If you are like most leaders I know, your time is one of your most valuable assets. Taking time to think about your computer system may only happen rarely or if there are problems. As a leader, I’ve found that one of my most powerful time saving tools for being proactive is to ask questions of my staff. The answers provide insight into what is going right, and what needs improvement. I’ve put together a quick hit list of questions to help you be proactive, and ask the right questions to avoid problems, wastes of time, and productivity drains on your organization in 2015. There are many more, but these should provide a nice starting point to get the conversation going in the right direction.
1. What is your cloud strategy? As a leader, can you succinctly articulate it? Most organizations aren’t ready for a complete migration to either a Public or Private Cloud, but you should have a strategy that maps out your plan for leveraging the cloud over the next few years. Perhaps you start with one aspect of your network, such as email, and then systematically move other applications and services to cloud based platforms.
2. When was the last time you actually did a restore from your backup? If your office is shut down for a few days or weeks, or a critical component fails or data is destroyed, how would you keep functioning? How long (realistically) will it take to get you back in business? Can your team work from home if power is off at the office? Where are the backups actually kept, and who has access to them both(physically and logically?
3. How are you protected against the new wave of self-mutating viruses and ransomware? It became very evident in 2014 that traditional firewalls do not provide protection against viruses that can spawn thousands of variants in a day, and even the best anti-virus offers incomplete protection. Don’t find yourself in a situation where you are at the mercy of an Eastern European extortion scheme that is costly in terms of downtime, potential data loss, and compromise of confidential information.
4. If you had to produce documentation of licensing for every copy of Microsoft Office and every server and Client License in use, could you do it? Microsoft, Adobe, Symantec, and other software companies are very serious about enforcing software licensing. Saying “I thought it came with the PC” won’t help. In addition to the expense of getting in compliance, software firms will require historical records so they can figure out how much is owed from previous years, and then there are the fines and penalties. We’ve seen a dramatic increase in the number of these type of audits over the past year.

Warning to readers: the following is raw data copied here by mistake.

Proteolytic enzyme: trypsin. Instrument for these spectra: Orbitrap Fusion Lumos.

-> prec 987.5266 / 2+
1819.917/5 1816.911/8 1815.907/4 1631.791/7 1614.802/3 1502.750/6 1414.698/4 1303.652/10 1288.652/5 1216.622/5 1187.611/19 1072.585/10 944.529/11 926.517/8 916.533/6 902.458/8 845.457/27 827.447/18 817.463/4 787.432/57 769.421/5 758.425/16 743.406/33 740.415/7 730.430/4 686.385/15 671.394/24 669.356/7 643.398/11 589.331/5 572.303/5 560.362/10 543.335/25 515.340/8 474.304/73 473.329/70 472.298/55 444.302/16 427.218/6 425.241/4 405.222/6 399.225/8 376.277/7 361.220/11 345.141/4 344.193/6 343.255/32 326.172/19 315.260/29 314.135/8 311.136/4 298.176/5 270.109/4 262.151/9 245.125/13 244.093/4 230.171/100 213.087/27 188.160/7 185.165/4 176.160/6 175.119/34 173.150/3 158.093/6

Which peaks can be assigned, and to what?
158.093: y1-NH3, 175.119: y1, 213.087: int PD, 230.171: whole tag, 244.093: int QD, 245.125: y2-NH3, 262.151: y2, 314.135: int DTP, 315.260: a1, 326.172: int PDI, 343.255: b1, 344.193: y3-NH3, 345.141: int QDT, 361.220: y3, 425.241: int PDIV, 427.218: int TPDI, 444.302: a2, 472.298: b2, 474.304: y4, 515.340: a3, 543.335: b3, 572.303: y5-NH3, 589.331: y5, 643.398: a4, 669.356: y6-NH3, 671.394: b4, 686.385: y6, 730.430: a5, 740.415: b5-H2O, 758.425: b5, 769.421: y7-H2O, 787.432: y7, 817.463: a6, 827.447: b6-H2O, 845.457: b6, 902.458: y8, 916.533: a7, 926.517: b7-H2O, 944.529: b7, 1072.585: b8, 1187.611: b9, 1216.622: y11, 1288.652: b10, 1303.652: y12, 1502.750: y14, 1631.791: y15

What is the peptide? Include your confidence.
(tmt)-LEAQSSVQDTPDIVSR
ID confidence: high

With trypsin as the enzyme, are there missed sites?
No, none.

5. Do you know who within your organization has rights to information on your network? Who can see that HR spreadsheet that lists everyone’s salary? What about employee reviews? Hint – if they are backed up every night, then more people than you think probably have rights.
6. How would you know if something were about to go wrong or had already gone wrong on one of your critical devices? I don’t know how many times I’ve walked into a server room and seen a red light on a hard drive indicating it was either failed or had already failed, and the system was running on a spare drive. Most devices have an amazing ability to provide information that gives insight into their health, how are you leveraging that ability?
7. If a laptop or mobile device was lost or stolen, would you worry about what information was on it? What data would be on it? Could you absolutely be certain the data could not be accessed or used?
8. Do any of your employees use file sharing or backup services such as Dropbox, Carbonite, Crashplan, or Google docs? Do you have access to this account? How do you control what they share with the world? Would it be possible for an employee to copy key documents from your network for use after they left your team?
9. How do you know that all of the devices on your network are patched, have the latest anti-virus, and are virus/malware free? Your network is only as strong as the weakest link. With more and more employees bringing their own device to work, you don’t want to let the virus that someone got from home cause a disruption to your business.
10. Do you have formal policies in place, and has everyone in your firm been trained on them and has this training been documented? Remember, it’s tough to hold someone accountable for something you didn’t tell them they couldn’t do. Some networks can combine all of these into a single policy, others will need separate and distinct policies.
- Acceptable Use – What they can and can’t do on the network
- Mobile Device – What type of device can be used and how
- Internet Access – What they can and can’t do on the Internet
- Email and Communications – How email and communications tools can be used, how electronic communications are archived for future reference
- Network Security – How the network is secured logically and physically from threats
- Remote Access – How the network can be accessed remotely, by what devices and where
- Media Destruction -Destruction of old hard drives, disks, and mobile devices containing data handled